The terms below will be used throughout the toolbox as they apply to chemicals, chemical alternatives, and alternatives assessments:
Note: The term "chemical" is used synonymously with "substance".
Alternatives assessment: A process for identifying and comparing potential chemical and non-chemical alternatives that can be used as substitutes to replace chemicals or technologies of high concern1
Article: An object, which during production is given a specific shape, surface or design, which determines its function to a greater degree than does its chemical composition2
Chemical hazard assessment: A process for identifying, comparing and selecting safer chemical alternatives to replace hazardous chemicals based on the inherent characteristics of the chemical impacting public health and the environment
Chemical substitution: The process of replacing a chemical of concern with a safer chemical, material or product, or technology/process that eliminates the need to use that chemical
Cost/benefits and availability: The negative (cost) and positive (benefit) implications, direct and indirect, resulting from some action. This includes both financial and non-financial information. Availability refers to the production of an alternative and its market accessibility3
Database/source: A repository of organized information with no mechanism for data manipulation for outside users
Environmental fate: The destiny of a chemical after its release into the environment, including movement and chemical transformations, and characteristics such as bioaccumulation and persistence
Exposure: Contact, inhalation, or ingestion of a chemical, which may occur during chemical production, handling, manufacturing, use and disposal of a product containing that chemical
Functional use approach: This approach starts with identifying the function that is desired. The concept is applied in two ways: ﬁrst and foremost, to characterize the purpose a chemical or mixture serves, or the properties it imparts in a product or process (functional use), and second, to evaluate the function of the product and how its use may inﬂuence the assessment of alternatives4, 5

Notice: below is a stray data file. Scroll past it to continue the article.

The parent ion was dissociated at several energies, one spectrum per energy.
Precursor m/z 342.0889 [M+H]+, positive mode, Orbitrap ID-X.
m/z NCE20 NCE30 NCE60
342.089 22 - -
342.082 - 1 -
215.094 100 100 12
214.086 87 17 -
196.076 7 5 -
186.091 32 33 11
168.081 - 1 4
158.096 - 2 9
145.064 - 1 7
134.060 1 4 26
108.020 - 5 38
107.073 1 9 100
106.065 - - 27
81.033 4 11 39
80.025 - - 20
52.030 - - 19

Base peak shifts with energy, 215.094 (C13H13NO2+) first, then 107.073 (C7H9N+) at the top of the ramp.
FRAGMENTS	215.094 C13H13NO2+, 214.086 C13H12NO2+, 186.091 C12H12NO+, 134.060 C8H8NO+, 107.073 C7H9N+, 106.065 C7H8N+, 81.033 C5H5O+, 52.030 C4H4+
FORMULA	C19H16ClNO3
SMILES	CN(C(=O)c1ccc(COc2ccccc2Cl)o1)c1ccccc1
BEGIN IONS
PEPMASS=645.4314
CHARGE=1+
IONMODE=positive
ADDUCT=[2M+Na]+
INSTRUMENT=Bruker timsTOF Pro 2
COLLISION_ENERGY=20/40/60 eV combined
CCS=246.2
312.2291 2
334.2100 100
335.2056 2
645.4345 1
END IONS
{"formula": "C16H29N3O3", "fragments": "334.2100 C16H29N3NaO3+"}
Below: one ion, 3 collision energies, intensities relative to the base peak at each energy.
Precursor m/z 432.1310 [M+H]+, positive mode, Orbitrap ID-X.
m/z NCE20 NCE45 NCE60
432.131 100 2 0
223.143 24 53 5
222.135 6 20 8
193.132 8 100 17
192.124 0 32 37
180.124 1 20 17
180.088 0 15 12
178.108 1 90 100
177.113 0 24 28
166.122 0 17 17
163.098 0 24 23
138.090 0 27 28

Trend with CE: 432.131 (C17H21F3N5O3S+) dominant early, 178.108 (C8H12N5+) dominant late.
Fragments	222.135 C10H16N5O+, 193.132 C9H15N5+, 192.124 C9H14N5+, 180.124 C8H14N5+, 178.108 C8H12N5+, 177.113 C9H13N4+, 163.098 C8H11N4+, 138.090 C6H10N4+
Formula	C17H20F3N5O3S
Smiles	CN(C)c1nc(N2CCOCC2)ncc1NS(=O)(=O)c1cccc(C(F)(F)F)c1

Hazard: Inherent property of an agent or situation having the potential to cause adverse effects when an organism, system, or population is exposed to that agent, based on its chemical, physical or biological characteristics
Hazard (chemical): Inherent property of a substance having the potential to cause adverse effects when an organism, system, or population is exposed, based on its chemical or physical characteristics
Intrinsic property (of a substance): An intrinsic property of a chemical is a characteristic of the substance, which can be used to determine its fate or to identify potential hazards. Intrinsic properties generally fall into the following areas:
• physical/chemical properties
• human toxicological information
• ecotoxicological information
Data on the intrinsic properties of a substance are categorised into endpoints. For instance, “carcinogenicity” is a human toxicological endpoint. In the meta-review, “Intrinsic properties: hazard” refers specifically to the human and ecological hazard endpoints. “Intrinsic properties: fate” refers to biodegradation and bioaccumulation potential in addition to any other fate endpoints. “Intrinsic properties: physical-chemical” refers to physical-chemical properties of the chemical substance.
Informed substitution: Substitution through bringing together key stakeholders and best available information to address critical areas of environmental and health protection through the transition from chemicals of particular concern to safer chemicals or non-chemical alternatives
Life-cycle assessment (LCA): The assessment of the public health and environmental impacts of a chemical or product throughout its lifespan, for each life cycle stage or process, from extraction and synthesis to disposal (“cradle to grave”) or recovery (“cradle to cradle”), including all processes and environmental releases and recaptures/recoveries